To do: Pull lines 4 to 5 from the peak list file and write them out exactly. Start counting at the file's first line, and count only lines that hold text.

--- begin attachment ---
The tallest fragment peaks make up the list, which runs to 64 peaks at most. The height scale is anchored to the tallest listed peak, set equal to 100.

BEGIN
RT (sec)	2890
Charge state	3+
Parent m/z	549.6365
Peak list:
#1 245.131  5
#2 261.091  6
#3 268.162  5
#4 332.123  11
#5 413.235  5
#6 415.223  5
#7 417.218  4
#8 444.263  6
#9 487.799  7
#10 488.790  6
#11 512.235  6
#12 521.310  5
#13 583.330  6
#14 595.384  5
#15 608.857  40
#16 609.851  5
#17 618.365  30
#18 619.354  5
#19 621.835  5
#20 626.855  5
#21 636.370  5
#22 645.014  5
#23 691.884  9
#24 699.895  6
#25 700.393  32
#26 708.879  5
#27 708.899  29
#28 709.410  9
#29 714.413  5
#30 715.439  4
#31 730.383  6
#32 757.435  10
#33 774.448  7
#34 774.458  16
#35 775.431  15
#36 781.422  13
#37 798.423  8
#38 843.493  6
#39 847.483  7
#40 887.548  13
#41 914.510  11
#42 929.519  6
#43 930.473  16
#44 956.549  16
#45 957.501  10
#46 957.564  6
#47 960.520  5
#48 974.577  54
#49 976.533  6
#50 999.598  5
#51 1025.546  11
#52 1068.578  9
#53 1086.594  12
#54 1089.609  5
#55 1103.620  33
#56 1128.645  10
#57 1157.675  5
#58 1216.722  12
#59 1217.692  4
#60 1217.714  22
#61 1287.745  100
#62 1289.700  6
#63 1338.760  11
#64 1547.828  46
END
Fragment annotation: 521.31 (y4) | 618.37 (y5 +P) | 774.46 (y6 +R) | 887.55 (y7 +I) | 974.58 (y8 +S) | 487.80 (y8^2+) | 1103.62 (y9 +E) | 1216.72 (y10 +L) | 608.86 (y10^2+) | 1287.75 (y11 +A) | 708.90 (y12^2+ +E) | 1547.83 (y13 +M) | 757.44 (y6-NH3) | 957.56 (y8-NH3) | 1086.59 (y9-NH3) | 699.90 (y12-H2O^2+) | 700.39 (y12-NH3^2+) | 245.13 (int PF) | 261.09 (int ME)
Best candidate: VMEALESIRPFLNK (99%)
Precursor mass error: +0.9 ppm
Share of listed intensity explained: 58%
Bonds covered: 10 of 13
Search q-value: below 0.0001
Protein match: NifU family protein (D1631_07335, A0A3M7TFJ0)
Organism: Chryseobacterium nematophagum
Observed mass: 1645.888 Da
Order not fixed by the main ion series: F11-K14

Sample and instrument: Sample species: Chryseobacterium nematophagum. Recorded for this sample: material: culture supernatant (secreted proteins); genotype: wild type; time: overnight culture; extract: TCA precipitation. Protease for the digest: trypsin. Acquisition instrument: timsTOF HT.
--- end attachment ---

Charge state	3+
Parent m/z	549.6365